Powe had another strong day, consistently winning one-on-one blocks in pass-rush drills. In one sequence, he beat his man with a club move on one snap and then beat the next guy with a bull rush. In team drills, he displayed strength and hand usage to stack up blockers at the point of attack.

National Football Post Notes:

I honestly have not been real impressed with Ole Miss DT Jerrell Powe this week as he's simply just a limited big body run defender inside. He isn't real sudden laterally as a pass rusher, does have a compact club when trying to shed initially, but allows his pad level to get upright when trying to make his way up the field and struggles to fight his way through contact. He's still tough guy to move off the football inside during team drills vs. the run and can eat up space inside. But if you're looking for anything more than a two-down run defender, Powe isn't your guy.

Roberto Davis, DE, Northwest Missouri

National Football Post Two-day Notes:

Another small-school standout who has also really flashed at times this week was Jones' teammate, DE Roberto Davis. Davis is an undersized pass rusher at 6-2 and 247 pounds, but he's got good length for his size - 32-inch arms - and has done a nice job the past two days getting after the passer. He displays an above-average first step, gets off the ball on time, has some bend when asked to flatten out around the edge and does a nice job maximizing his length when trying to keep himself clean. He loves to work a violent swat toward the corner and also plays the run game with integrity, keeping his pad level down when shooting through the C gap, keeping his pad level down and working his way toward the ball. He's been a tough block for just about every lineman on the Texas squad during the first two days of practice and looks like a potential intriguing late round/priority free agent.

Sporting News Tuesday Notes:

He showed speed and dip to win consistently around the edge as a pass rusher in one-on-one and team drills. He showed he can play with good leverage and has good speed and good movement.



Other Prospects:

TCU DE Wayne Daniels

National Football Post Two-day notes:

Really hasn't impressed either down here this week. He possesses only an average first step, a decent initial pop as a bull rusher, but again only average lateral quickness on his counter. He plays hard, but just doesn't have any real dynamic quality to his game from a physical standpoint and because of that seems like a guy who will have a tough time making an NFL roster, and if he does looks more like a reserve-only to me.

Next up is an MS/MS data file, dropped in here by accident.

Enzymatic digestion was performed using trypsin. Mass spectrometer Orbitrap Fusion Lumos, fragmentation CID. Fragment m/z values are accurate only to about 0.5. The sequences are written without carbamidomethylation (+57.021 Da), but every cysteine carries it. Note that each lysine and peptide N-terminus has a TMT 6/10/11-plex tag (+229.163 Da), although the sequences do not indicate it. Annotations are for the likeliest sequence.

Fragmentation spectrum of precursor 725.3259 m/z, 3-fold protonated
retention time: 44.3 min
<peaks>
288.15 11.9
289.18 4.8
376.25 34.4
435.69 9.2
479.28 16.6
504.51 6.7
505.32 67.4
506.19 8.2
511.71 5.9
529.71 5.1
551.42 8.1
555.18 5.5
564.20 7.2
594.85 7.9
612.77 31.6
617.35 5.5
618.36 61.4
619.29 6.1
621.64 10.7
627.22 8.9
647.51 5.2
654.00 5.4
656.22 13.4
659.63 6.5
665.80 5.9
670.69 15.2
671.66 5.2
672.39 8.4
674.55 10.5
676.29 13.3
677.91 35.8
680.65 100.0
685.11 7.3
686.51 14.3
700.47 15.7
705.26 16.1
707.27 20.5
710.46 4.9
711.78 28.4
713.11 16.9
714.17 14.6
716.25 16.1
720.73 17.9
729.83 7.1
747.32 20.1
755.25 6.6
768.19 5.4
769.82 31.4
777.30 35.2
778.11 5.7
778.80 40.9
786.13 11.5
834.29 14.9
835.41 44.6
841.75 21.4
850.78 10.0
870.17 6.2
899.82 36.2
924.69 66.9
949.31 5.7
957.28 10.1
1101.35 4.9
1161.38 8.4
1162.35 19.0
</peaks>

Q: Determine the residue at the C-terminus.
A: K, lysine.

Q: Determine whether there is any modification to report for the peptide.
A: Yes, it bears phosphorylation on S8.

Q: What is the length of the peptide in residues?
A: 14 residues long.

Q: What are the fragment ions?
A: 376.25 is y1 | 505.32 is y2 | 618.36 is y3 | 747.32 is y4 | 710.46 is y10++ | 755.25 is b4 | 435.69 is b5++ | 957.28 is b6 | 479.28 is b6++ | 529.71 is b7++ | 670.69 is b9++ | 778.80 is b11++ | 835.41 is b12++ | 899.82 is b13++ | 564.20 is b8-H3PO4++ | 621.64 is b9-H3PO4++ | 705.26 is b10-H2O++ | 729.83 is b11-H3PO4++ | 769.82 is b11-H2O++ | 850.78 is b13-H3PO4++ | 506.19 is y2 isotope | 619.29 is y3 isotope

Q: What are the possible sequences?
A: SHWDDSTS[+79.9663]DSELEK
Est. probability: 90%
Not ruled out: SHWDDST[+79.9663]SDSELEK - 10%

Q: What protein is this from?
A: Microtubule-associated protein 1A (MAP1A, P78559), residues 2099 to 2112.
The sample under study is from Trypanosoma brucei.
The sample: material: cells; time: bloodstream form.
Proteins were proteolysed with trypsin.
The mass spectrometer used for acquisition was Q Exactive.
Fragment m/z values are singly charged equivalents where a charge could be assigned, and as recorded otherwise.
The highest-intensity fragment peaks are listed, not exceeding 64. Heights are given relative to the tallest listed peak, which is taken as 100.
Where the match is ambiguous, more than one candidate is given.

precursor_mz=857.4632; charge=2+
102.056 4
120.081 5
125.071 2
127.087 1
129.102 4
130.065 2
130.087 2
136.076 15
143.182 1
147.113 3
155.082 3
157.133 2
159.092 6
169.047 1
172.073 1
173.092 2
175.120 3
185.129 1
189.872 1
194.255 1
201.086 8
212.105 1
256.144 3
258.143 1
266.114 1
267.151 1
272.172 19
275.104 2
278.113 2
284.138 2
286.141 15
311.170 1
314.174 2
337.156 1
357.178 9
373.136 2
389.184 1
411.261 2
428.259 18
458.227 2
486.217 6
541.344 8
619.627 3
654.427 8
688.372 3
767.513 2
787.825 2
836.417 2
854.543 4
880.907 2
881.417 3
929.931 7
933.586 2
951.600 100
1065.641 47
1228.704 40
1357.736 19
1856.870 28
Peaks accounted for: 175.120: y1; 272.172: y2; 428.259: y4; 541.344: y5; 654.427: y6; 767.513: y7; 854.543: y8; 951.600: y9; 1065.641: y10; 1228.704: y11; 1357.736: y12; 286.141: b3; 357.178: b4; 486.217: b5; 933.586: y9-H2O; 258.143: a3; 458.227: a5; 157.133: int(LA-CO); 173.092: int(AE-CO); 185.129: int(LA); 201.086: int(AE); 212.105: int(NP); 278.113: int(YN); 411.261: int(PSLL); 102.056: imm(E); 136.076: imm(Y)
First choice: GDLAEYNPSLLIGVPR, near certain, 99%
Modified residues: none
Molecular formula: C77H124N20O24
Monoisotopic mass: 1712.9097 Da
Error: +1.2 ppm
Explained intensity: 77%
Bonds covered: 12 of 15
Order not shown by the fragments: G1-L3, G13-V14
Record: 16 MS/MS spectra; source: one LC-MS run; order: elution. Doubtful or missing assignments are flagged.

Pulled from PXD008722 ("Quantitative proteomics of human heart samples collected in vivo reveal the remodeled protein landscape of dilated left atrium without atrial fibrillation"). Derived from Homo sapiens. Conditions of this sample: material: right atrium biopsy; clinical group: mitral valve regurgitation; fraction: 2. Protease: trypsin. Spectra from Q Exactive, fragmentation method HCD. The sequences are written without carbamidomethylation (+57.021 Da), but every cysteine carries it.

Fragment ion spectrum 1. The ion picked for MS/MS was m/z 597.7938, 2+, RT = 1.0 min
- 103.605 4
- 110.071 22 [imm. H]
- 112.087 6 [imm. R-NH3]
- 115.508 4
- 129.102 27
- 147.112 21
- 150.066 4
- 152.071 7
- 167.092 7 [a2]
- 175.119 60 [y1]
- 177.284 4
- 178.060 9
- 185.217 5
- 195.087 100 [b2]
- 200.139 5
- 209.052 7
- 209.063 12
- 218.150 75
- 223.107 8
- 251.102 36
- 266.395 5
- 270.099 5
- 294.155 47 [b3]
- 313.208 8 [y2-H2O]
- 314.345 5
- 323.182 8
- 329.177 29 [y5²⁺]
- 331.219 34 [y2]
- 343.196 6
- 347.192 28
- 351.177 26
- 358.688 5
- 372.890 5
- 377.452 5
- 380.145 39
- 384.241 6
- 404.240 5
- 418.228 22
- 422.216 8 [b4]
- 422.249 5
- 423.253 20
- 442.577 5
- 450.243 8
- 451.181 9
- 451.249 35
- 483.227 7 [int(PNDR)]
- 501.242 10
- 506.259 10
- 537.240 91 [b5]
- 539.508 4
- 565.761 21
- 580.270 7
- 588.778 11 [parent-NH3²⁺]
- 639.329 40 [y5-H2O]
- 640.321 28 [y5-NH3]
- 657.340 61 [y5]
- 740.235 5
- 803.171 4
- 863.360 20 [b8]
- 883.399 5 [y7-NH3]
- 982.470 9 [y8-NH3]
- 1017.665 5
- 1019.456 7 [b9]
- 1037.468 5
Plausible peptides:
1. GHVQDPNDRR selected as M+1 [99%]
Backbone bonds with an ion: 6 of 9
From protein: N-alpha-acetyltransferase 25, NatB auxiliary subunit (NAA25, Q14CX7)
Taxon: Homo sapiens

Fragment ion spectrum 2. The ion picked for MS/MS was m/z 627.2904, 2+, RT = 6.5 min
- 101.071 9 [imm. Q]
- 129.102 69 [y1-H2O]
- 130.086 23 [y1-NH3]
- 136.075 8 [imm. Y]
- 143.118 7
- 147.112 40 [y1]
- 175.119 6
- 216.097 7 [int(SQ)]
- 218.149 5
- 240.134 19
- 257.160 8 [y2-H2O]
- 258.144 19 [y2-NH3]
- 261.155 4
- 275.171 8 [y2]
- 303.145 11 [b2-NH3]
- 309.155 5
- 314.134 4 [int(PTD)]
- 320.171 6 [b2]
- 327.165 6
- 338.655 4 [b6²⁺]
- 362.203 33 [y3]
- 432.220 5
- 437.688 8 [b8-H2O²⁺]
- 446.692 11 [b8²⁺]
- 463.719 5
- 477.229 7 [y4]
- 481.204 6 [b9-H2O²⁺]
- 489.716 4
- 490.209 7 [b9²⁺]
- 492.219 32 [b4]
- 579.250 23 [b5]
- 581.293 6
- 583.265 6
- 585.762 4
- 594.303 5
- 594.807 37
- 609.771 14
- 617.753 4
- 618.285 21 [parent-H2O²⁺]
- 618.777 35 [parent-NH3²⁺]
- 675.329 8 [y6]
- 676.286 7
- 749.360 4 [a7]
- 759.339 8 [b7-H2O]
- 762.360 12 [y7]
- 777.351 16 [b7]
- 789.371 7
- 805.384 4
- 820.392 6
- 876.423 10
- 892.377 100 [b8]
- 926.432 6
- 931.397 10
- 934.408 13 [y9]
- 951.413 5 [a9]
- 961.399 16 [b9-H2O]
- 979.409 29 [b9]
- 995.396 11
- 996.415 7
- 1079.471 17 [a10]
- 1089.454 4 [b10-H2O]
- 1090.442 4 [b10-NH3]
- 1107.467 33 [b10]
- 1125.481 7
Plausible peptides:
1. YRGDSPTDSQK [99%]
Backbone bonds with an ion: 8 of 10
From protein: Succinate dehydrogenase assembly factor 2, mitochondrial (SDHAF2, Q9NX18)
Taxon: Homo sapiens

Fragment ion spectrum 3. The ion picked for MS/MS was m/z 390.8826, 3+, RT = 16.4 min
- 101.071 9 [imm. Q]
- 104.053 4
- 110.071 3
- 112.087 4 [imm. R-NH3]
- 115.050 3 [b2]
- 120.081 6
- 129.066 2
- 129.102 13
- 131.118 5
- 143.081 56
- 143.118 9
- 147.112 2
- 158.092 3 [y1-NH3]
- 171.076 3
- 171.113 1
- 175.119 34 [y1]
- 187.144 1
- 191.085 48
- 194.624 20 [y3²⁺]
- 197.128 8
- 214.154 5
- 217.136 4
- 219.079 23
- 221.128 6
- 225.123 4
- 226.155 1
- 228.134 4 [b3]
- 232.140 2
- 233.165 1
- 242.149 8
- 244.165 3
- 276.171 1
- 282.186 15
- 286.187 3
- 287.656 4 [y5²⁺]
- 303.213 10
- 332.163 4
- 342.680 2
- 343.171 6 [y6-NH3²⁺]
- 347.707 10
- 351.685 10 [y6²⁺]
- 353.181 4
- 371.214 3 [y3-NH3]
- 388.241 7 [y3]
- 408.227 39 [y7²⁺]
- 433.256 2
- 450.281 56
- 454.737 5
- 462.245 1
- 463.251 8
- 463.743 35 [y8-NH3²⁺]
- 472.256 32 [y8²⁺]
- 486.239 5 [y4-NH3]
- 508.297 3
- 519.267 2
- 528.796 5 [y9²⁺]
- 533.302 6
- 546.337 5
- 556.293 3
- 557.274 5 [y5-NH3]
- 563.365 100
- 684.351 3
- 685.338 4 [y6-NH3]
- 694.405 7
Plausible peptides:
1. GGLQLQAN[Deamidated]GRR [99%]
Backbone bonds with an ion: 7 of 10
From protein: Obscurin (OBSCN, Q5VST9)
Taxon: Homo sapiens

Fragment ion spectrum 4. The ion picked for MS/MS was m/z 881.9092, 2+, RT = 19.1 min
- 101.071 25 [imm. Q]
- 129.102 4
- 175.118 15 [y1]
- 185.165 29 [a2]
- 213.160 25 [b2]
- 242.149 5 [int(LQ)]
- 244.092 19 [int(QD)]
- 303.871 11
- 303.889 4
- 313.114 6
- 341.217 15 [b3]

South Carolina DT Ladi Ajiboye

National Football Post Wednesday Notes:

had a tough time disengaging from blocks today. The guy is a good straight-line athlete who has some explosion off the ball and can threaten gaps inside. However, despite his length, he doesn't use his hands well to disengage from blocks through contact and can easily be engulfed/held up inside. And when you get an undersized lineman who is as linear as he is, despite his intruding length - 34 1/8 - he doesn't look much more than a priority free agent in more of a one-gap scheme.

Grambling State DE Christian Anthony

National Football Post Tuesday Notes:

It was good to see Grambling State DE Christian Anthony back on the field today after a heart condition took away his 2010 season. However, at the same time, he looked like a guy who hasn't played football in about a year. To his credit, the guy has some natural power when asked to anchor and took on pulling linemen well when run at. However, his overall balance was poor through contact all practice, he didn't use his hands well enough to disengage and just seemed rusty overall - which is expected. Obviously, there is a huge medical concern with him, but the natural power is there for him to at least get a chance to develop as a practice squad guy at the next level, but he's going to be a work in progress.

Jamari Lattimore, DE, Middle Tennessee State.

Sporting News Tuesday Notes:

Lattimore has zero chance to play defensive end in the NFL, and at 218 pounds is wasting his time playing end here. In order to have any chance, he needs to move and be given reps at outside linebacker. Not only does he lack the size for an end, his technique is terrible.